Mark Herrington, First Data’s executive vice president of global product management and innovation, wanted to establish processes for determining which new-product ideas should be developed. “We wanted to effect a 180-degree turn, from growth by acquisition to growth by organic product development,” he says. But one of the big holdups was the lack of prioritization for IT development requests, leading to far more customization and one-off IT systems than were healthy for the company, Herrington says. More than 280 people had authority to submit those requests, and the loudest requester often got their order fulfilled first.

So Herrington set out to create a single stream of prioritized requests from the product-development side. When he reached out to IT with this goal, he was pleased to discover that it matched up with Kern’s global operating model for IT.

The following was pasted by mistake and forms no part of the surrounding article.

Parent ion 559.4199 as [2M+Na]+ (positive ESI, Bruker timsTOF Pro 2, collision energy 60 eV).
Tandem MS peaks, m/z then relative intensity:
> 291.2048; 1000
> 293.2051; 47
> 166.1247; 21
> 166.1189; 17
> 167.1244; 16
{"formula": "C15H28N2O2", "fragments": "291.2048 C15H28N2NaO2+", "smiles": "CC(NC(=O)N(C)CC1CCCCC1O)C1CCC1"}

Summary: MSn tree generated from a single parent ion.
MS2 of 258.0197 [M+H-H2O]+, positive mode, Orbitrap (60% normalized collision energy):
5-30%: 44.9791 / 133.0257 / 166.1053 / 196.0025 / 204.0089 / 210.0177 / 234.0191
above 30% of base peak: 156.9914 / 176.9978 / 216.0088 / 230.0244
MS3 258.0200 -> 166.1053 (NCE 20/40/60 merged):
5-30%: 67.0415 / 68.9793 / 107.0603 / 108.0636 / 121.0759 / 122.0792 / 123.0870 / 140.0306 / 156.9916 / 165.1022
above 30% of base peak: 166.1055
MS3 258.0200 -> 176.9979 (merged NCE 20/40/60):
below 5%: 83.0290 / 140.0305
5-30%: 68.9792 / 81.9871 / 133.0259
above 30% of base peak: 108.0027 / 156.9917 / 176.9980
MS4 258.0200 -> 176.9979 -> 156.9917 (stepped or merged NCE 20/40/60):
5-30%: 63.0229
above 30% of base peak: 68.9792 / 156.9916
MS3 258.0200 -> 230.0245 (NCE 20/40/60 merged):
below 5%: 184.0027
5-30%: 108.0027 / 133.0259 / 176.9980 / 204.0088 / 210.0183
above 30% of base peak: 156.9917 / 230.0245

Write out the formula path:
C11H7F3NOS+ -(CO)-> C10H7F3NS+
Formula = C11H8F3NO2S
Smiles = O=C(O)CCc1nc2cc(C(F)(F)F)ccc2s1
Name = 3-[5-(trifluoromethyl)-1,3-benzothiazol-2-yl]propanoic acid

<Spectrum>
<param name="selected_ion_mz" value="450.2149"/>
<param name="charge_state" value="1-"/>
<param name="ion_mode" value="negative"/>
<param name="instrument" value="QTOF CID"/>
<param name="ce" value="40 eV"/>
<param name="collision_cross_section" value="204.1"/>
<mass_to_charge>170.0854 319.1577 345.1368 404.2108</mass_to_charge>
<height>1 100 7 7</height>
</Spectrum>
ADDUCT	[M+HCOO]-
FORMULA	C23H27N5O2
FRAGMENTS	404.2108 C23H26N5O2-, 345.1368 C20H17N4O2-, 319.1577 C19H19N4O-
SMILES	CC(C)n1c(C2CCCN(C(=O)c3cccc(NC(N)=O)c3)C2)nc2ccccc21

Herrington and Kern have now built joint processes for both sides to manage requests for product development and delivery. All requests are now driven by solution maps that define needs and goals across functions, instead of by group or geography. The result is that there are only two streams of requests to IT: one from North America and one from the rest of the globe. “This helps us all set expectations for external customers, and for internal colleagues,” Kern says. “When we make decisions, then we all need to get into the fold and start executing.”

Eliminate the Phrase

“I.T. and the Business”